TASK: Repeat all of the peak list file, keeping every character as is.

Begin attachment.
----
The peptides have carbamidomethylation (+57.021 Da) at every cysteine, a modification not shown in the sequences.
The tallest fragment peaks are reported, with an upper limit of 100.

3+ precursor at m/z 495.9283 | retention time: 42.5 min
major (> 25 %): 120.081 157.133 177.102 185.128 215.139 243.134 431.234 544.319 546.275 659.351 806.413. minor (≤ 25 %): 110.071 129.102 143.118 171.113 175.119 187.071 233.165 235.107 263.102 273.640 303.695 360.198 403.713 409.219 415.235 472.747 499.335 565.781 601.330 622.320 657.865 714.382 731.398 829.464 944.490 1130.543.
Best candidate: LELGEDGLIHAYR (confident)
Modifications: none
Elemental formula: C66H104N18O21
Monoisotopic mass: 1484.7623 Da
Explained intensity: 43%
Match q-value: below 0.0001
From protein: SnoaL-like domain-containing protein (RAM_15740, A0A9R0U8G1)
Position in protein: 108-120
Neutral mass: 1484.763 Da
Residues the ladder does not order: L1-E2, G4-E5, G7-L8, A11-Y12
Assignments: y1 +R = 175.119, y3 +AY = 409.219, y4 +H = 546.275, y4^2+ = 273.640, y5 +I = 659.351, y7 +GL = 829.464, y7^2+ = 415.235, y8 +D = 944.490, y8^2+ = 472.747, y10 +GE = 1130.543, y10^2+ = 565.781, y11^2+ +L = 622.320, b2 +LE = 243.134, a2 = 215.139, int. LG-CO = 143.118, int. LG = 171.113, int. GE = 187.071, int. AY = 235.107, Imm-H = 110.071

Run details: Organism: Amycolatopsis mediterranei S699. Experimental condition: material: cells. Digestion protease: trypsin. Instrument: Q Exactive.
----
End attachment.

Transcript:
The peptides have carbamidomethylation (+57.021 Da) at every cysteine, a modification not shown in the sequences.
The tallest fragment peaks are reported, with an upper limit of 100.

3+ precursor at m/z 495.9283 | retention time: 42.5 min
major (> 25 %): 120.081 157.133 177.102 185.128 215.139 243.134 431.234 544.319 546.275 659.351 806.413. minor (≤ 25 %): 110.071 129.102 143.118 171.113 175.119 187.071 233.165 235.107 263.102 273.640 303.695 360.198 403.713 409.219 415.235 472.747 499.335 565.781 601.330 622.320 657.865 714.382 731.398 829.464 944.490 1130.543.
Best candidate: LELGEDGLIHAYR (confident)
Modifications: none
Elemental formula: C66H104N18O21
Monoisotopic mass: 1484.7623 Da
Explained intensity: 43%
Match q-value: below 0.0001
From protein: SnoaL-like domain-containing protein (RAM_15740, A0A9R0U8G1)
Position in protein: 108-120
Neutral mass: 1484.763 Da
Residues the ladder does not order: L1-E2, G4-E5, G7-L8, A11-Y12
Assignments: y1 +R = 175.119, y3 +AY = 409.219, y4 +H = 546.275, y4^2+ = 273.640, y5 +I = 659.351, y7 +GL = 829.464, y7^2+ = 415.235, y8 +D = 944.490, y8^2+ = 472.747, y10 +GE = 1130.543, y10^2+ = 565.781, y11^2+ +L = 622.320, b2 +LE = 243.134, a2 = 215.139, int. LG-CO = 143.118, int. LG = 171.113, int. GE = 187.071, int. AY = 235.107, Imm-H = 110.071

Run details: Organism: Amycolatopsis mediterranei S699. Experimental condition: material: cells. Digestion protease: trypsin. Instrument: Q Exactive.